John Plender writes a piece in today’s FT on a recent speech by Andrew Haldane, executive director for financial stability of the Bank of England.
He describes how “bank equity is treated as a call option on bank assets by investors, because the upside payoffs are unlimited while downside risks are capped by limited liability. The result is a governance faultline that lies at the heart of the imbalance between the privatised returns and socialised risks that have characterised the financial debacle.”
He continues, “Bankers [in their turn] are incentivised to seek bigger and riskier bets because volatility increases upside return without affecting downside risk. They are similarly incentivised to increase balance sheet leverage since this further magnifies the payoff.” [my emphasis]
What he is saying is that the decision to grant limited liability brings us inexorably to sub-prime mortgages, the financial crisis, the eurozone crisis, global recession, and even to the Occupy Wall Street protests.
Similarly in the business world, it is a short step from limited corporate liability to BP/Halliburton’s Deepwater Horizon disaster, to Union Carbide in Bhopal, to lax oversight in the Japan nuclear disaster, and even to climate change. Causation may not be as directly coupled in these cases, but without limited liability managers’ minds would certainly have been focused more clearly.
We sometimes forget that limited liability was not always the norm. It was widely introduced in the eighteenth and nineteenth centuries when the world was a big and empty place, and society wanted to limit investors’ risks so that they would step up to help grow foreign trade, industry, and standards of living.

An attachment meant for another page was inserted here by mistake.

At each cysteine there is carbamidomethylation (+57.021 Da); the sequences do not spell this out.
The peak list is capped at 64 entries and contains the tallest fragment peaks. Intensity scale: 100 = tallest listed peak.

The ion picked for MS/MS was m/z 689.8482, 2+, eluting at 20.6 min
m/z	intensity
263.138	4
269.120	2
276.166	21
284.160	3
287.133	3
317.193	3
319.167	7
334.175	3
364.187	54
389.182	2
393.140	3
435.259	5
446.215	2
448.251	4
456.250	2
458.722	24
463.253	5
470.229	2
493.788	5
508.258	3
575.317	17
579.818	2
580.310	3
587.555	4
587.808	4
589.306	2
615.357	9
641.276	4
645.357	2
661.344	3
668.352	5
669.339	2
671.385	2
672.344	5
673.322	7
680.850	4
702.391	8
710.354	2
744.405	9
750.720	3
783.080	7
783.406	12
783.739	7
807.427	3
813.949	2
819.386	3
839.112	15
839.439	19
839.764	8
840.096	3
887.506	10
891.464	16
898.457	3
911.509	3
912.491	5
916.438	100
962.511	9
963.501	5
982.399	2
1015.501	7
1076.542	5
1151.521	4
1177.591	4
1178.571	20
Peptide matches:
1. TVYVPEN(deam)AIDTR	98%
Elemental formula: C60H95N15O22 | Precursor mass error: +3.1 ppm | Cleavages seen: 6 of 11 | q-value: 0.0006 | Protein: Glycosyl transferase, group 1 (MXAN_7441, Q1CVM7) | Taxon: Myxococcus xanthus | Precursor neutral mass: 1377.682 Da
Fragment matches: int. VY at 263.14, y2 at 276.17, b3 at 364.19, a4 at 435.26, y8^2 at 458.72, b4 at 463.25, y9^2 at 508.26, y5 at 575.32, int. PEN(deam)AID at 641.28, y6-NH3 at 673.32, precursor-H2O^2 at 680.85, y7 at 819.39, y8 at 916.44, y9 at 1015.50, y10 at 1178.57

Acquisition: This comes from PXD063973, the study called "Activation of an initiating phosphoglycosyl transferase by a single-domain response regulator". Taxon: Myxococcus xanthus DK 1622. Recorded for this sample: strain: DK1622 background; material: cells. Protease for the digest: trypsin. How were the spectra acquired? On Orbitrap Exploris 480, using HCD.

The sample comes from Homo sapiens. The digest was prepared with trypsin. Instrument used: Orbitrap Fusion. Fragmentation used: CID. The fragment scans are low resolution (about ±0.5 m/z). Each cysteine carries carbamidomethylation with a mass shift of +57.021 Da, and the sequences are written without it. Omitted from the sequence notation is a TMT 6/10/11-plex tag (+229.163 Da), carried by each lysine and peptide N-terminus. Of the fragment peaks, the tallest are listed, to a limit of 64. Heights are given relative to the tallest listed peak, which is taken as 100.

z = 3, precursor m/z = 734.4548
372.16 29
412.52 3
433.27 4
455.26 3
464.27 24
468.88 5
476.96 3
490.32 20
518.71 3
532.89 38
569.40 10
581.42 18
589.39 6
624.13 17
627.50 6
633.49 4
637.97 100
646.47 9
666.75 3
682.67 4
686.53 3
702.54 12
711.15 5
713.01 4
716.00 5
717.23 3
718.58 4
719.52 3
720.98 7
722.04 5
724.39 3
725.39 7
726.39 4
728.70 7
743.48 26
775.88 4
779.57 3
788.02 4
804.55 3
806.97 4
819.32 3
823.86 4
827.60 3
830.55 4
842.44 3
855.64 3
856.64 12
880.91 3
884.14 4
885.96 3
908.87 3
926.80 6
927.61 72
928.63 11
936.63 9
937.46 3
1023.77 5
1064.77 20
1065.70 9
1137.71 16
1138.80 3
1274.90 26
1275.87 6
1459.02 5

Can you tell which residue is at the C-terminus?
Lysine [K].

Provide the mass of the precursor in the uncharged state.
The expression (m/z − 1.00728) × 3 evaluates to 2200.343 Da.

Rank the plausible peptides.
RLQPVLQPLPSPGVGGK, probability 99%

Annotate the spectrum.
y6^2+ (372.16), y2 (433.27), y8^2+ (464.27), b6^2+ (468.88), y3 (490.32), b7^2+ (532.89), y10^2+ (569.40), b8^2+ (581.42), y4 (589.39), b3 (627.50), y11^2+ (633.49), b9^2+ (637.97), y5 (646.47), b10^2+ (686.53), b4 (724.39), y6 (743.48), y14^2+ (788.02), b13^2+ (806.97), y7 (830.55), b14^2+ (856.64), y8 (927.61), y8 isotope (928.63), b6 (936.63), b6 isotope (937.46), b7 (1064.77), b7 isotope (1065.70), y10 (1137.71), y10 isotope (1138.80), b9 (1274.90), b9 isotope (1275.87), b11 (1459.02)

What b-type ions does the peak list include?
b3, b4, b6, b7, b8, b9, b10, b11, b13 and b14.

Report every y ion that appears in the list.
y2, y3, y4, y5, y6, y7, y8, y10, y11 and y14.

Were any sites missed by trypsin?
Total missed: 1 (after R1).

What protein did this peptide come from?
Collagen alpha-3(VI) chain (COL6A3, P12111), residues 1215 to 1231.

Now we live in a different world. The priority is less on growth and more on stabilisation. Financial markets are overly-volatile, there is global over-capacity in manufacturing, and foreign trade is so firmly established that ‘developing economies’ are now the engines of growth. Rather than helping to achieve the results society wants, limited legal liability now actually brings results that harm us.
Under these conditions, doesn’t it make sense to look at revoking limited liability, in the same way that it once made sense to think about introducing it?
The insurance industry is mature, large, and well-used to sizing and pricing all kinds of risks. Revoking limited liability would provide business owners and managers not only with an incentive to balance shareholders’ returns against possible ‘externalities’, but also a market-based solution for achieving that.
Unless and until we do this, limited liability will remain, as Andrew Haldane has begun to point out, a systemic faultline — not just in banking governance (and hence in any solution we might propose to the eurozone/banking crisis) but also in the economy and our society as a whole.